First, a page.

What a DOD Furlough really looks like

There’s been a lot of news lately about the furloughs of DOD employees; we were curious about what it really meant. A friend obliged with a copy of his furlough notice, received in May, which took effect in July. We have redacted both his information, and other personally identifying information of the Pentagon personnel bureaucrats that are given in the message. Here’s a picture of the first paragraph of the first page of the three-page letter.

Thanks for your service, now hit the bricks for a while.

“Thanks for your service, now hit the bricks for a while.” — SecDef Chuck Hagel.

Army insiders will have no problem mapping out that office symbol; quite a few DA civilians work there, and almost all (if not all) of them got one of these. Like many retired service members who continue to contribute to National Defense in some way or other, this individual can’t participate in the retirement program; he’s already retired, from the military service, and Congressmen, who earn lavish lifetime benefits from a single two-year term, have banned veterans from “double dipping” in the interests of, naturally, “fairness”. (Many of them also earn military retirements from bogus, near-no-show JAG jobs. Fairness dependsĀ if you’re a politician).

The furlough notice goes on to say that if someone in a similar position didn’t catch a furlough, it’s because he or she is already working without pay (for example, a reserve officer working for retirement points alone), the person is actually a loaner or joint-program assignee from one of the uncut or less-cut departments, or are mission-critical or exempted by Secretary Hagel.

Hagel’s memo listing the exemptions is interesting, and it’s quite a bit longer than the individual kiss-off. After a bit of sniveling about how much it grieves him to do this, he gets down to it. Some are clearly common sense (Navy nuclear reactor workers, check). Medical and public safety personnel (i.e. DOD cops) are exempt. Some are clearly political in nature (all Presidential appointees won’t “share in the sacrifice” — that’s for the little people). Foreign nationals employed overseas won’t be cut. But many weird exemptions are due to weird provisions in other laws: the DOD can’t furlough its hundreds of H-1B visa temporary immigrants without then losing their visas, it can just furlough their citizen peers.

The combat zone doesn’t mean what you think it means, either. Albania (where the biggest danger is romantic entanglement with the hot local women), Bosnia, Croatia, Herzegovina, Kosovo, Macedonia, and Serbia all count, even though the shooting war in that AO wound up about 14 years ago — so long ago that the Hague is actually getting to the end of its ethnic-cleansing trials. As well as the “usual suspects,” where a feller actually could get shot or blow’d up, the nations containing the entire logistical train of the rump GWOT are also included: Bahrain, Djibouti, Jordan, Kyrgyzstan, Tajikstan, UAE, Uzbekistan.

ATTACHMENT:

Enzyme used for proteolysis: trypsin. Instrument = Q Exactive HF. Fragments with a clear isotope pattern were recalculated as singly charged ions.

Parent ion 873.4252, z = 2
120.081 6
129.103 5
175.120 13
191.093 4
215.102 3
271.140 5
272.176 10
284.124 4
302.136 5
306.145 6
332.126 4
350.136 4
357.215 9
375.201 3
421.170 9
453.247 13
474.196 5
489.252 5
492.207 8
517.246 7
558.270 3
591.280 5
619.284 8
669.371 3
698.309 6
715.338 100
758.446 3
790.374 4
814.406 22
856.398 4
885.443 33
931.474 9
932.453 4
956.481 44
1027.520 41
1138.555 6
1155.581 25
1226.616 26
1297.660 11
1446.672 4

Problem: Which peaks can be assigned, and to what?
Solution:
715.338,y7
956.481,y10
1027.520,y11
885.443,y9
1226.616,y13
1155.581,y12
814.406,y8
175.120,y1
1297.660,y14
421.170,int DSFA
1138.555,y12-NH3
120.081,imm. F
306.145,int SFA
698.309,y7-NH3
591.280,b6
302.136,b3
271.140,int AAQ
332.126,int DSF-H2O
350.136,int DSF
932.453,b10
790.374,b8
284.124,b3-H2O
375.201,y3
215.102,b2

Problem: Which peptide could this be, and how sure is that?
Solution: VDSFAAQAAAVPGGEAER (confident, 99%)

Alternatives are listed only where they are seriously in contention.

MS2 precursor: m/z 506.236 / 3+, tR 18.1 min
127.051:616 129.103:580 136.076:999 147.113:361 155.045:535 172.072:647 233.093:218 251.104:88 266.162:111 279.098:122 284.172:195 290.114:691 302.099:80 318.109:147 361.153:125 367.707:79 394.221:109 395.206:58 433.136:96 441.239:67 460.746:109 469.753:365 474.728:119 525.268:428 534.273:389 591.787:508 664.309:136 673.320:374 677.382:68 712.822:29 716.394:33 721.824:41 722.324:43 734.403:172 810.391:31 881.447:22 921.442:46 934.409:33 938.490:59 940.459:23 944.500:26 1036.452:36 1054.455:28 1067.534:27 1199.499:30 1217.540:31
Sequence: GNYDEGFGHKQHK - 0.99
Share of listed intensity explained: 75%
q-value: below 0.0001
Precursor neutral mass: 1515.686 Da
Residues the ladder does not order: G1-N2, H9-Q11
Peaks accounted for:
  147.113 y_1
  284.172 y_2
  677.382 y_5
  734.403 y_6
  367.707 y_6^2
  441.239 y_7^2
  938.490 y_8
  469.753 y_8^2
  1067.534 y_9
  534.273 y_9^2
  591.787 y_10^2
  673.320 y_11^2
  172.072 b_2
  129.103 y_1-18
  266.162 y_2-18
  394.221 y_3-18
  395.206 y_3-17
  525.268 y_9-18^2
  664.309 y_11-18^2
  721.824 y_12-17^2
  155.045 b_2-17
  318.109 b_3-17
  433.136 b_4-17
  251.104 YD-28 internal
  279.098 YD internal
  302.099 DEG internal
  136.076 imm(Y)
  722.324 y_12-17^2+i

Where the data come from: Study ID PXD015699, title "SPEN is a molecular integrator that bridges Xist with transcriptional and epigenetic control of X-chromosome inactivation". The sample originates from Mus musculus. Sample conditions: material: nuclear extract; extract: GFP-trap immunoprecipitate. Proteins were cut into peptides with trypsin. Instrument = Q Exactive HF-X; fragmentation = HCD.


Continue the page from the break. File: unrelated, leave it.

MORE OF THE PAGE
(These safe-as-houses places are used in a game by Air Force members, senior officers, and DOD civilians that goes like this: fly into one on the last day of the month, like 31 July. Overnight and fly out on 1 August. Presto! You get “combat pay” and tax exemption for the entire months of July and August. The night of 30 September/1 October you can do it again! Just like being part of the war, without the inconvenience, hardship and risk).

By far the majority of DOD personnel drawing “combat pay” and receiving combat tax exemption are not exposed to risk; it’s just become one more entitlement, under the radar. But that’s another issue entirely. (We’re not sure if the one-day-a-month artful dodgers have managed to inoculate themselves against the furloughs, too, by their monthly trip to “combat.” Probably).

Like most everything that’s all screwed up in modern life, there’s a lot of lawyer work in this. But we thought it would be worthwhile to put the actual documents up, not the dishonest spin coming from Hagel’s flacks (who are “mission critical” and exempt, natch), and the confusion emanating from the militarily-ignorant media.

The entire individual Furlough memo:

what a furlough looks like.pdf

The Hagel memo on the exceptions.

DoDFurl5_14.pdf

One thought on “What a DOD Furlough really looks like

  1. Calico Jack

    FWIW, they changed IDP to a prorated $7.50 per day rather than the full $225 per month. I don’t know if they’ve changed the tax exempt status yet.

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